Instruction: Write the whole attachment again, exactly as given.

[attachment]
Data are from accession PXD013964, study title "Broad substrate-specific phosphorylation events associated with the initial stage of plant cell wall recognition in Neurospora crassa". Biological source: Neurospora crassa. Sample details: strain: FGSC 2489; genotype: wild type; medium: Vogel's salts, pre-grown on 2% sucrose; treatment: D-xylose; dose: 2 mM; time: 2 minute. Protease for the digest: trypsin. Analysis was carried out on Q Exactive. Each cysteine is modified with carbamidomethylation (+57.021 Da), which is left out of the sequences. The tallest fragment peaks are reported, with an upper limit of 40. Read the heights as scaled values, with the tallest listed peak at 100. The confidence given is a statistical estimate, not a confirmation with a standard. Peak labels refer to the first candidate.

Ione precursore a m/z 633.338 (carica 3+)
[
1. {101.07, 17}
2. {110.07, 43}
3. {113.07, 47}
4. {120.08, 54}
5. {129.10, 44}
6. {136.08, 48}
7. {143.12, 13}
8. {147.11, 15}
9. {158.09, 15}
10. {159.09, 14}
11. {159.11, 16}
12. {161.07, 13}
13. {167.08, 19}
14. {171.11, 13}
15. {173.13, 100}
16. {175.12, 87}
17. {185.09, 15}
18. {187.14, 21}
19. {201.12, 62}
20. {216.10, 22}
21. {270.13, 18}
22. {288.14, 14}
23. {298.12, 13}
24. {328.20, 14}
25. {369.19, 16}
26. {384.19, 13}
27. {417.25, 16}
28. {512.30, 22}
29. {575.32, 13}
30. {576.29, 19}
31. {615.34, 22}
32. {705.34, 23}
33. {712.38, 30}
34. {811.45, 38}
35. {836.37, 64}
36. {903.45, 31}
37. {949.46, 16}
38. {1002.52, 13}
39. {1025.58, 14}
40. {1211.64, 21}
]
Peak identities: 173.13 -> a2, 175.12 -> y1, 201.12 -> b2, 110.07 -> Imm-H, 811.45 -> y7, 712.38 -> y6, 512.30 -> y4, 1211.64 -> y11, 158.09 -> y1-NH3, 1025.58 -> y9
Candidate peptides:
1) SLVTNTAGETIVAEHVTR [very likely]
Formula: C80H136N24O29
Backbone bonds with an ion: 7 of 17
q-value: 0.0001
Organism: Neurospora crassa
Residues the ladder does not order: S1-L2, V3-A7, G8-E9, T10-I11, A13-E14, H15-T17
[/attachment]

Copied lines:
Data are from accession PXD013964, study title "Broad substrate-specific phosphorylation events associated with the initial stage of plant cell wall recognition in Neurospora crassa". Biological source: Neurospora crassa. Sample details: strain: FGSC 2489; genotype: wild type; medium: Vogel's salts, pre-grown on 2% sucrose; treatment: D-xylose; dose: 2 mM; time: 2 minute. Protease for the digest: trypsin. Analysis was carried out on Q Exactive. Each cysteine is modified with carbamidomethylation (+57.021 Da), which is left out of the sequences. The tallest fragment peaks are reported, with an upper limit of 40. Read the heights as scaled values, with the tallest listed peak at 100. The confidence given is a statistical estimate, not a confirmation with a standard. Peak labels refer to the first candidate.

Ione precursore a m/z 633.338 (carica 3+)
[
1. {101.07, 17}
2. {110.07, 43}
3. {113.07, 47}
4. {120.08, 54}
5. {129.10, 44}
6. {136.08, 48}
7. {143.12, 13}
8. {147.11, 15}
9. {158.09, 15}
10. {159.09, 14}
11. {159.11, 16}
12. {161.07, 13}
13. {167.08, 19}
14. {171.11, 13}
15. {173.13, 100}
16. {175.12, 87}
17. {185.09, 15}
18. {187.14, 21}
19. {201.12, 62}
20. {216.10, 22}
21. {270.13, 18}
22. {288.14, 14}
23. {298.12, 13}
24. {328.20, 14}
25. {369.19, 16}
26. {384.19, 13}
27. {417.25, 16}
28. {512.30, 22}
29. {575.32, 13}
30. {576.29, 19}
31. {615.34, 22}
32. {705.34, 23}
33. {712.38, 30}
34. {811.45, 38}
35. {836.37, 64}
36. {903.45, 31}
37. {949.46, 16}
38. {1002.52, 13}
39. {1025.58, 14}
40. {1211.64, 21}
]
Peak identities: 173.13 -> a2, 175.12 -> y1, 201.12 -> b2, 110.07 -> Imm-H, 811.45 -> y7, 712.38 -> y6, 512.30 -> y4, 1211.64 -> y11, 158.09 -> y1-NH3, 1025.58 -> y9
Candidate peptides:
1) SLVTNTAGETIVAEHVTR [very likely]
Formula: C80H136N24O29
Backbone bonds with an ion: 7 of 17
q-value: 0.0001
Organism: Neurospora crassa
Residues the ladder does not order: S1-L2, V3-A7, G8-E9, T10-I11, A13-E14, H15-T17